For native speakers of most modern Romance languages (apart from some reminiscence of the neuter case), Nordic (Germanic) languages, English, Dutch, or Bulgarian, it is usually considered “difficult” to learn an inflected language like Latin, German or Russian: cases are a priori felt as too strange, too “archaic”, too ‘foreign’ to the own system of expressing ideas. However, for a common German, Baltic, Slavic, Greek speaker, or for non-IE speakers of Basque or Uralic languages (Finnish, Hungarian, Estonian), cases are the only way to express common concepts and ideas, and it was also the common way of expression for speakers … Read the rest “How ‘difficult’ (using Esperantist terms) is an inflected language like Proto-Indo-European for Europeans?”
Following Mithridates’ latest post and comment on artificial language compared to revived language, I consider it appropriate to share my point of view on this subject. For me, the schematic classification of languages into “natural” and “artificial” could be made more or less as follows, from ‘most natural’ (1) to ‘most artificial’ (20):
NOTE 1: There are 20 categories, as there could be just 4 (living, dead, reconstructed and invented) or 6, or 15, or a million categories corresponding to one language each, based on thorough statistical studies of vocabulary, grammar, ‘prestige’, etc. Thus, 20 is only the … Read the rest “When a language should be considered artificial – A quick classification of spoken, dead, hypothetical and invented languages”
Rhetoric (Wikipedia) is the art of harnessing reason, emotions and authority, through language, with a view to persuade an audience and, by persuading, to convince this audience to act, to pass judgement or to identify with given values. The word derives from PIE root wer-, ‘speak’, as in MIE zero-grade wrdhom, ‘word’, or full-grade werdhom, ‘verb’; from wrētōr ρήτωρ (rhētōr), “orator” [built like e.g. wistōr (<*wid–tor), Gk. ἵστωρ (histōr), “a wise man, one who knows right, a judge” (from which ‘history’), from PIE root weid-, ‘see, know’]; from … Read the rest “Rhetoric of debates, discussions and arguments: Useful destructive criticism for scientific & academic research, reasons and personal opinions; the example of Proto-Indo-European language revival”
A recent comment on the post about the so-called Grin Report – which explained the benefits of having one common language for Europe -, gives (unintentionally, I guess) still more reasons to support a natural language like Proto-Indo-European over Esperanto and similar inventions:
Le meilleur est l’ennemi du bien, ‘The best is the enemy of the good’; Ever since Ido tried to ‘improve’ on Esperanto, many other constructed languages have come along, but none has achieved anything near to what Esperanto has accomplished
I agree. No artificial (‘constructed’) language has achieved what Esperanto has, and no conlang is “better” … Read the rest “Esperanto & other invented languages vs. Indo-European for Europe (and IV): Universal Law of Persistence of Error”
I’ve added some new pairs which seem to work well – but for the Thai version, which gives usually an error message.
Catalan and Polish languages are now translated automatically, as there is no need to copy and paste the text. New languages include Danish, Persian, Ukrainian, Indonesian, Malay, Thai, Hebrew, as well as experimental Latin and Esperanto options.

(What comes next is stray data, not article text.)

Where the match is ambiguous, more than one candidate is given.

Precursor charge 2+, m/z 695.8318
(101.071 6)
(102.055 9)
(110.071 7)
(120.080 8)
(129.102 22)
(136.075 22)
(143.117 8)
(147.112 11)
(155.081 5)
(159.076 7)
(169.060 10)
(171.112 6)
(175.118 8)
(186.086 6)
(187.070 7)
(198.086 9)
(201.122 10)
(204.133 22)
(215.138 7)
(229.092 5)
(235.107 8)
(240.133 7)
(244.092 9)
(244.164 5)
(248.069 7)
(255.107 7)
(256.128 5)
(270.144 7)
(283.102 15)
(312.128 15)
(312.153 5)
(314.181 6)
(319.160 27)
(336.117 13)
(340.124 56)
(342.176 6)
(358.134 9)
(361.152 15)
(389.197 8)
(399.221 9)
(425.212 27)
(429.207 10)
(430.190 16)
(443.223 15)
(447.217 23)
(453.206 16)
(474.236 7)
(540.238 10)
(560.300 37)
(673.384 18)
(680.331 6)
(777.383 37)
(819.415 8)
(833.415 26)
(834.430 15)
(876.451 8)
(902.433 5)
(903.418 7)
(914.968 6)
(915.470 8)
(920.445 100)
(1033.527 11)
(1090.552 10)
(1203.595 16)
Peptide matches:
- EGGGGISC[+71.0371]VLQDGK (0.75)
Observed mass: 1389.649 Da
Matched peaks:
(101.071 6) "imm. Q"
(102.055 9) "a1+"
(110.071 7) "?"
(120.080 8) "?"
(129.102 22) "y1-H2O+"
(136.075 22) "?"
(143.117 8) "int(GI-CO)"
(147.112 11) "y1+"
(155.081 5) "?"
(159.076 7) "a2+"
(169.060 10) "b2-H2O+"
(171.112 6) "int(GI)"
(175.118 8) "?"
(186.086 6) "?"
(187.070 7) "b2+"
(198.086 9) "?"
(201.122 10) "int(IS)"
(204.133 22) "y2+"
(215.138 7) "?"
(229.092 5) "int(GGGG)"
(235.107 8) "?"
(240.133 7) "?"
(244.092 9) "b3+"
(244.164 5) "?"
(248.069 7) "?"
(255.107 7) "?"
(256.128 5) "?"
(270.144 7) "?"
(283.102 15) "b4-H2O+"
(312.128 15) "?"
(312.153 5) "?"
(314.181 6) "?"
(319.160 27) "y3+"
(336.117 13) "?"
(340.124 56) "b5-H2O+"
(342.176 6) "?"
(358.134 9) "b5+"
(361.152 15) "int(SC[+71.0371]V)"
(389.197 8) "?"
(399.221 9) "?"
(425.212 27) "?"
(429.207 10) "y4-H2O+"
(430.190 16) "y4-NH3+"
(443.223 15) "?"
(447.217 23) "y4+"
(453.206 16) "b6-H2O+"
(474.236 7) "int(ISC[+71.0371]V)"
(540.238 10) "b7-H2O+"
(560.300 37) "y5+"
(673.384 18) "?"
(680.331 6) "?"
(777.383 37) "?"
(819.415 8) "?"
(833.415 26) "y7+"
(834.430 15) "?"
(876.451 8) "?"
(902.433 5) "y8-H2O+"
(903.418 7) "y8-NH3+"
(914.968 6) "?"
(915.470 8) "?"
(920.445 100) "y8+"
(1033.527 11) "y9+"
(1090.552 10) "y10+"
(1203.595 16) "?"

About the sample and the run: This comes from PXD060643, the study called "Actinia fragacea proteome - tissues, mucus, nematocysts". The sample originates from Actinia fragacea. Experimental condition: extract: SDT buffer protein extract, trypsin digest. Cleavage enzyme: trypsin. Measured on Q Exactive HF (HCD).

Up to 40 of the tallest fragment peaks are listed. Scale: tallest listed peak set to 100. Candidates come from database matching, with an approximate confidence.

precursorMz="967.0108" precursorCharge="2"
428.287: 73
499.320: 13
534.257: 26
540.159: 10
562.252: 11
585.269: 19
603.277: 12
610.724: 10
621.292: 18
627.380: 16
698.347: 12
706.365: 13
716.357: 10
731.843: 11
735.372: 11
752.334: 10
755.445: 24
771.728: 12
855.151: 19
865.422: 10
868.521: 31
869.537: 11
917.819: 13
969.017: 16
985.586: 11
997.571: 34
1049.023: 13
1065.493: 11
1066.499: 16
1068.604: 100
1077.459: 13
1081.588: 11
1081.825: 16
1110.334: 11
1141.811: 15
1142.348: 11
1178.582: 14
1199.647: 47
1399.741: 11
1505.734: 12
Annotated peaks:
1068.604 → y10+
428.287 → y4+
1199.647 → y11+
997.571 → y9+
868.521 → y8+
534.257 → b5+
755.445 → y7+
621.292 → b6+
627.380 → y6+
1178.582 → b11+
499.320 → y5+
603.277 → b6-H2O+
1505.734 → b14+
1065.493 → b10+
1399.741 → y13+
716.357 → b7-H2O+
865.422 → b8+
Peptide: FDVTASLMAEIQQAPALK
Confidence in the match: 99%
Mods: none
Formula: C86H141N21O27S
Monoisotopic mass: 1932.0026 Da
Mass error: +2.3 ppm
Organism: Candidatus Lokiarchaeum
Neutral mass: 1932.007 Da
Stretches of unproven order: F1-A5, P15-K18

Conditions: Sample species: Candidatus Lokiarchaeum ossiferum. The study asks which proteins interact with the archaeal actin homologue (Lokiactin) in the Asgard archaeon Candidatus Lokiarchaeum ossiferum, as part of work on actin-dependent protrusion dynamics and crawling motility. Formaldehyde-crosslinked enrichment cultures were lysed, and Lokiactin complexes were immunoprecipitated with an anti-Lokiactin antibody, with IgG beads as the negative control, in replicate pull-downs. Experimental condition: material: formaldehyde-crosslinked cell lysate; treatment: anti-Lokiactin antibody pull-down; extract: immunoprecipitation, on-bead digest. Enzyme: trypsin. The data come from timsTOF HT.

Remember you can ask for a translator that works with any language pair included in the English one, although some non-English alternatives include very (very) bad translations.
The Spanish version has been changed to … Read the rest “WordPress Translator Plugin, now version 1.2 in English and Spanish – inglés y español”
For more information on this release and the changes made since last version, please go to the Indo-European language Association.
The association has some collaborative websites prepared for volunteers ready to add some translated sections of the book, and also for experts and people interested in IE languages, to add information about the Proto-Indo-European language and its revival as a modern language within the European Union, namely Indo-European (in English), Indo-Europeen (en Français), Indogermanisch (auf Deutsch), indoeuropeo… Read the rest “Indo-European Grammar, 1st Printed Version in English, translated into Deutsch, français, español, italiano, Nederlands, Polski, português, Russian, and other languages thanks to direct web machine translation”
The book is, as always, licensed under GFDL – CC-by-sa, so that everyone can copy, redistribute, modify, etc. the work and indeed translate it into any possible language, and then edit and/or publish it.
The association has some collaborative websites prepared for volunteers ready to add some translated sections of the book, and also for experts and people interested in IE languages, to add information about the Proto-Indo-European language and … Read the rest “Translation of A Grammar of Modern Indo-European from English into Spanish: Gramática del indoeuropeo moderno”
I’ve recently received an email from a new reader who wanted to share with us “his language”, namely a ‘modernized Indo-European’, which he had been working on for very very long before we began our public work at the Indo-European Revival Association, and which he deems “a more modern version of our Indo-European“.
After telling him he was not the first who show up with such a project (there are at least one or two more out there in the Net), I told him very clearly what our opinion about IE is:
A) There are different schools about how … Read the rest “Indo-European language or Indo-European languages?”